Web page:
Right now, when you purchase an item online, you are routed to the checkout page where you enter your details. The payment is then routed to a payments gateway that runs a slide rule over risk and verification. On a successful outcome, the payment is sanctioned, and recorded with the merchants own bank. During an overnight process, the merchant bank forwards the payment request to the card holder’s issuing bank, and the transaction is satisfied. You in turn get the transaction on your next monthly bill.
For 3DS to work, it is necessary to carve up that process into logical domains that intercommunicate in a manner laid down by the 3DS Protocol. There are three 3DS domains:
- The Issuing Domain, consisting of the Issuing Bank and Credit Card Holder;
- The Acquiring Domain, containing the Merchant, Payments Gateway and Merchant Bank; and
- The Interoperability Domain, which consists of routing servers, software and other interconnecting devices that allow all the elements to communicate in real time.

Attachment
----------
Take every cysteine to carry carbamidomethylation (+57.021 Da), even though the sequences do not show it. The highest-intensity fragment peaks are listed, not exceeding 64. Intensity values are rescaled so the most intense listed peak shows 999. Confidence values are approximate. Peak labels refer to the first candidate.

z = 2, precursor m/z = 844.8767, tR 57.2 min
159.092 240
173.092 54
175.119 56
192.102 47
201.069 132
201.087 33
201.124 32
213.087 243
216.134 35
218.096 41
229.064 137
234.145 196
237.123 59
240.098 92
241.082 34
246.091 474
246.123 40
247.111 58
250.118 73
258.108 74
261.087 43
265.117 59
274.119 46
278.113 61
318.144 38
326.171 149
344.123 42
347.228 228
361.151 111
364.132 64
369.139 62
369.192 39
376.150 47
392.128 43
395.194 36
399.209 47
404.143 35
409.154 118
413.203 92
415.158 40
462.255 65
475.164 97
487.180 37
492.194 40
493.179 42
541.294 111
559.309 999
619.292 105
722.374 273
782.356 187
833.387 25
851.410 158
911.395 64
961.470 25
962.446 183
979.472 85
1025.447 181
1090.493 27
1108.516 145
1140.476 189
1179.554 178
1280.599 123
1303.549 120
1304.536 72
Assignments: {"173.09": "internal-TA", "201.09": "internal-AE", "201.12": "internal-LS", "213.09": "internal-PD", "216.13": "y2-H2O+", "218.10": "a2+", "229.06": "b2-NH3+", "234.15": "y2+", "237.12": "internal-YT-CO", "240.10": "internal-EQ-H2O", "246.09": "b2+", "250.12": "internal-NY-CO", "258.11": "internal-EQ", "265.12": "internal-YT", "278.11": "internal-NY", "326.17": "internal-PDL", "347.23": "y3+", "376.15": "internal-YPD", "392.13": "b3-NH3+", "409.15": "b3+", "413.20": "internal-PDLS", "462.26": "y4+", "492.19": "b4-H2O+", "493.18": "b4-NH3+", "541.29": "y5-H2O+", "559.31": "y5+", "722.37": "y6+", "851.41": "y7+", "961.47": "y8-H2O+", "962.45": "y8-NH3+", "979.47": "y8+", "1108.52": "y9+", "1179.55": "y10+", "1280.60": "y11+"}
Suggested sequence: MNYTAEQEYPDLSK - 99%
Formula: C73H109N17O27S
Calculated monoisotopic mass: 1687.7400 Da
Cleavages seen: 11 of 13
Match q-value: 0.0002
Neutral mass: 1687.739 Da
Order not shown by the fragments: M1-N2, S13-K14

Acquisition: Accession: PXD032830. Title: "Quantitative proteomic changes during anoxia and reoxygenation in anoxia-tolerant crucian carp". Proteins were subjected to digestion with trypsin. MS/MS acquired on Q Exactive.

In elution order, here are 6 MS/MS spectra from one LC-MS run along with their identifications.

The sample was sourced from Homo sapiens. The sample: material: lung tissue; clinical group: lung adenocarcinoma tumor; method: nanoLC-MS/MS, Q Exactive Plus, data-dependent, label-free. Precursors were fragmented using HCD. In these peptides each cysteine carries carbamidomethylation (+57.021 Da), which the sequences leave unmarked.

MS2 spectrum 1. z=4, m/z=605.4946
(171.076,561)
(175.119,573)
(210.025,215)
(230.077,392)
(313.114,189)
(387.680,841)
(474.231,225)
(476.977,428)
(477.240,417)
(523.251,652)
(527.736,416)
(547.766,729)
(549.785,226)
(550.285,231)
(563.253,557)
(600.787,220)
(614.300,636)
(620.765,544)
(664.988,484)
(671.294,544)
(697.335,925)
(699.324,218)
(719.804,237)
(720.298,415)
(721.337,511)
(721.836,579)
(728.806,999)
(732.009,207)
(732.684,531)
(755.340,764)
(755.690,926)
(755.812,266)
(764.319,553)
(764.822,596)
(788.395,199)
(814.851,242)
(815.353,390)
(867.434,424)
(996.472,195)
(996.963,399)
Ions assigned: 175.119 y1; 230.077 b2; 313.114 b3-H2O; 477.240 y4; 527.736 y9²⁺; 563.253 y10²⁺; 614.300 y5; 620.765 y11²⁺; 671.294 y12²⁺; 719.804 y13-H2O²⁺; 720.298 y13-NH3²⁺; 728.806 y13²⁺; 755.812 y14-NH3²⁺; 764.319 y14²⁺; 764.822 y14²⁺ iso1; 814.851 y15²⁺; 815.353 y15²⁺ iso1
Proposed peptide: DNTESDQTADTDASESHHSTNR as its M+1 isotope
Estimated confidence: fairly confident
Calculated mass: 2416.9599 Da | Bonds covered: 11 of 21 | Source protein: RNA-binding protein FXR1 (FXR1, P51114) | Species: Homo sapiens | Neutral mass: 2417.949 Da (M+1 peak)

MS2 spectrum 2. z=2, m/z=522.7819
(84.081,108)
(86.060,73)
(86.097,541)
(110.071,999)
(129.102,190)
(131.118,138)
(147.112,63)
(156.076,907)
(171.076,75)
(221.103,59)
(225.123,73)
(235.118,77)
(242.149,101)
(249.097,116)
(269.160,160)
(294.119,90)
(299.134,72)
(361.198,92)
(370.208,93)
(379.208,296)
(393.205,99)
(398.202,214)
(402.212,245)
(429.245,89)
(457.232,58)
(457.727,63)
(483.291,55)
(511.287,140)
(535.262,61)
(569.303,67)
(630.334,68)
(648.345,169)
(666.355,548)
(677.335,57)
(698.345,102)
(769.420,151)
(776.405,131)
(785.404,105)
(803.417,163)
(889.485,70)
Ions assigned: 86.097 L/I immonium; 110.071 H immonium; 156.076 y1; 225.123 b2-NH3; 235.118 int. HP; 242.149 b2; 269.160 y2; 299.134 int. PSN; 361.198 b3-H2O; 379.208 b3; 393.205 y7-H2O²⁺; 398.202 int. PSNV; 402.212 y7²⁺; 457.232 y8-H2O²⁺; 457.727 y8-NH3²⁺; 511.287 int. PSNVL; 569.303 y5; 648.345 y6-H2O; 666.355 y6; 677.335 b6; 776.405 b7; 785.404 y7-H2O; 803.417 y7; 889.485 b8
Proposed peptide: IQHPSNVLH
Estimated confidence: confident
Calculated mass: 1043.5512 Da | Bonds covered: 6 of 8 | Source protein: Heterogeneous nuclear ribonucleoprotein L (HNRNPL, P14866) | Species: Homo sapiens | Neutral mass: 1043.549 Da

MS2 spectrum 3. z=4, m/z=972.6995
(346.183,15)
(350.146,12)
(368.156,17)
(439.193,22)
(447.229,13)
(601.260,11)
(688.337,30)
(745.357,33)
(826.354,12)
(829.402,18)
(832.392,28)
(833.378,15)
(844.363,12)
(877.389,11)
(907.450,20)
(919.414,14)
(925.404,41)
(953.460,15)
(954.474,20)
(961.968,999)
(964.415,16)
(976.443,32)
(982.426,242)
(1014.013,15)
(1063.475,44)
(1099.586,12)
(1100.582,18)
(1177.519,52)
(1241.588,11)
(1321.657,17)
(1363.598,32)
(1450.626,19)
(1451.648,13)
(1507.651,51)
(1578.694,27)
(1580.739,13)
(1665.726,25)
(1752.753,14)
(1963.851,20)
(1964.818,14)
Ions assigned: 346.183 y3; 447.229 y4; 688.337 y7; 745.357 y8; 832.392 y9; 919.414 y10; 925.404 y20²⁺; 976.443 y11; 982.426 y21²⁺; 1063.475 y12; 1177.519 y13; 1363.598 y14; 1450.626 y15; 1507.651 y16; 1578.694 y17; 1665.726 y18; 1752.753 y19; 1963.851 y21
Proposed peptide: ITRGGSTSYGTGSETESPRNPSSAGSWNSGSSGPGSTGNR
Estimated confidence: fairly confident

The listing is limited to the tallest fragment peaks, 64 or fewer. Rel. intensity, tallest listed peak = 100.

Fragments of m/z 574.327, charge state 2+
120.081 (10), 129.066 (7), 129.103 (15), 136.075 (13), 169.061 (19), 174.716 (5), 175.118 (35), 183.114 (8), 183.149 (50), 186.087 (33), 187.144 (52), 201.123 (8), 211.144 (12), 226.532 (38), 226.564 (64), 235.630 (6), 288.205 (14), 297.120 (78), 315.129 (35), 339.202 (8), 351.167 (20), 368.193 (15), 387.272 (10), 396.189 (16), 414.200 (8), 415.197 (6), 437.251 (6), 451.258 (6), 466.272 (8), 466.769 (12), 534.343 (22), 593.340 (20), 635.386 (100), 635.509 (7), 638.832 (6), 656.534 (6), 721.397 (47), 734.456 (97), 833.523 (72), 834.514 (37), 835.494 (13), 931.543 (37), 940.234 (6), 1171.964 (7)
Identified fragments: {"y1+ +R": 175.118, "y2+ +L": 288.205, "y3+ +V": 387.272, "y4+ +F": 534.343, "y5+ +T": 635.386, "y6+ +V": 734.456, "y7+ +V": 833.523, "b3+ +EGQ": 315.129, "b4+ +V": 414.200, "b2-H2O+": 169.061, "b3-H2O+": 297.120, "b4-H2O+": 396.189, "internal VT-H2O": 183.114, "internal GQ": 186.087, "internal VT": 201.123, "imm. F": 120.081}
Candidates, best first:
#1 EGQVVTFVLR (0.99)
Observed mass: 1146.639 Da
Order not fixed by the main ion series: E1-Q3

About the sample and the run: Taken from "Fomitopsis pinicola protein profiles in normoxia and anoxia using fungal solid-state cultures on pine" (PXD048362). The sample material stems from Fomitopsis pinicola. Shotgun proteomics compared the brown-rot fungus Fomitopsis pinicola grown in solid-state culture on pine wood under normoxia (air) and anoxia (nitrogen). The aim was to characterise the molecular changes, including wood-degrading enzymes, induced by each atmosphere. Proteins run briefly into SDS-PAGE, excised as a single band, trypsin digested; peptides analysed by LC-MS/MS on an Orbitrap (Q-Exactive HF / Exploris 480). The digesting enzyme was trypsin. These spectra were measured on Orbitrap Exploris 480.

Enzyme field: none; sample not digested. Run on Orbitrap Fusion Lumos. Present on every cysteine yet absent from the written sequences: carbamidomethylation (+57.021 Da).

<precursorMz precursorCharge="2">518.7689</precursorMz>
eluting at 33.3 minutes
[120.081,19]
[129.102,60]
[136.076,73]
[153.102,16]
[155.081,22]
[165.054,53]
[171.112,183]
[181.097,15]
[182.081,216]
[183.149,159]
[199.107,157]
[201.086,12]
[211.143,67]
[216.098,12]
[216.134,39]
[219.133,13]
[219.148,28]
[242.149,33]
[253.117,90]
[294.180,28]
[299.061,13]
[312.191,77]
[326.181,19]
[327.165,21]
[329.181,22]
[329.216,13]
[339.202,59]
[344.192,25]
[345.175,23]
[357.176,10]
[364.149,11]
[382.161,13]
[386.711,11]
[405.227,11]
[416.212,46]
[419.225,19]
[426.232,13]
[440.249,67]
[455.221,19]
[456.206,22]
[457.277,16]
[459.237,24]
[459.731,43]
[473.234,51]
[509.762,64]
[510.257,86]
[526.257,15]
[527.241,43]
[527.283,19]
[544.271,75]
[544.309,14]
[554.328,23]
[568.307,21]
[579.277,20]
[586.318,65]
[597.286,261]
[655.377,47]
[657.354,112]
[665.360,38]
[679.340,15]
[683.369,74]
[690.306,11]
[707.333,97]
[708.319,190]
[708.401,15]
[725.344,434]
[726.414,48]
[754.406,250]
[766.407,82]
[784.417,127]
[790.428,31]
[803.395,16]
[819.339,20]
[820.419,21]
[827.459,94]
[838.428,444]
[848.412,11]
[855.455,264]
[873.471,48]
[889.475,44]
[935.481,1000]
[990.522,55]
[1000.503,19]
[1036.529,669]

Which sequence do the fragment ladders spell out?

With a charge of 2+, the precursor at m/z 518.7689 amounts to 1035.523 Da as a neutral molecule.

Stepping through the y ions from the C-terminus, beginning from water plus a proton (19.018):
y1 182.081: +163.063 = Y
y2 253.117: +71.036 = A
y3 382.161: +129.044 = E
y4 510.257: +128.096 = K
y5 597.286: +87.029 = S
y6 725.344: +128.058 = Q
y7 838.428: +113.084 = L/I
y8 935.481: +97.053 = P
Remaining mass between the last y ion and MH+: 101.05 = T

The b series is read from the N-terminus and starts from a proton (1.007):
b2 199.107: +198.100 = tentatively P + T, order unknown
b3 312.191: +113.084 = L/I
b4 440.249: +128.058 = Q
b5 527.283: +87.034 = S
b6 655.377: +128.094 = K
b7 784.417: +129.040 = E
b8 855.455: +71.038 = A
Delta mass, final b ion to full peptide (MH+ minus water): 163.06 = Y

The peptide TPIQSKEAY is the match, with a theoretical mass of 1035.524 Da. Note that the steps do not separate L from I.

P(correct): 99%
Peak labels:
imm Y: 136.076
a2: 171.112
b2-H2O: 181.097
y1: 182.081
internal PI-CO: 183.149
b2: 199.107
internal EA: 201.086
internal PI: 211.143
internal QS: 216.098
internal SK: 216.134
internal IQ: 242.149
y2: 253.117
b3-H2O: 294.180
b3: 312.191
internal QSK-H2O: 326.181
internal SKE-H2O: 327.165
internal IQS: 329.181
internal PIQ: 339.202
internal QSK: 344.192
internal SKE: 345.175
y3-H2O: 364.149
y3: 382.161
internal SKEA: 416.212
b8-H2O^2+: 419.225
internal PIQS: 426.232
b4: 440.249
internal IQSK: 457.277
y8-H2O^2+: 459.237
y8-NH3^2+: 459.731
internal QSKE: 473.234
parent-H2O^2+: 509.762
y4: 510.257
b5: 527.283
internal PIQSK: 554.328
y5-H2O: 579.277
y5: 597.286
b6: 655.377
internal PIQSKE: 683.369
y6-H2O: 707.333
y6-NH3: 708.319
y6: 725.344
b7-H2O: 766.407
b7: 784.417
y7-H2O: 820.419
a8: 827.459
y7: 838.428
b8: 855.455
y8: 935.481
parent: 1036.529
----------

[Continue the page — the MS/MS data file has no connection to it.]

The following diagram is available on Visa’s information site:
3DS Explained, Continued
Below is my edited explanation of the steps above; I’ve attempted to keep the discussion at level sufficiently simple for all to understand. If you require precise technical information regarding 3DS, then both Visa and MasterCard have downloadable documentation that is very detailed.
|Step-1||The Shopper browses at merchant site, adds items to the shopping cart, then finalizes purchase.|
|Step-2||The Merchant Server sends information to the Directory Server; this acts as a traffic director that examines the initial number sequence of the credit card, and figures out which issuing bank is responsible for it.|
|Step-3||The Directory Server identifies the payer’s issuing bank and queries that bank’s Access Control Server (ACS) to determine if 3DS authentication is available. That is, has the payer enrolled in 3DS and been issued with a PIN or other pass phrase.|
|Step-4||The Banking ACS responds to the Directory Server.|